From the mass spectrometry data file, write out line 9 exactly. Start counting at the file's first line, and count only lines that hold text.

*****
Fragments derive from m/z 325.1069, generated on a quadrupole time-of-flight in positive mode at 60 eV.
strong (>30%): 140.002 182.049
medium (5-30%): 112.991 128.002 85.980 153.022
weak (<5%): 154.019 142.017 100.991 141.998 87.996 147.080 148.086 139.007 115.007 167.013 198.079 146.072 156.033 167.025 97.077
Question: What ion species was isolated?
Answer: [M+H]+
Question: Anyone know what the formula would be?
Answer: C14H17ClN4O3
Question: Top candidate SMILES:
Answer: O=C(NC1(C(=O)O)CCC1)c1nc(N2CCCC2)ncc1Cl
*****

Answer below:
Question: Top candidate SMILES: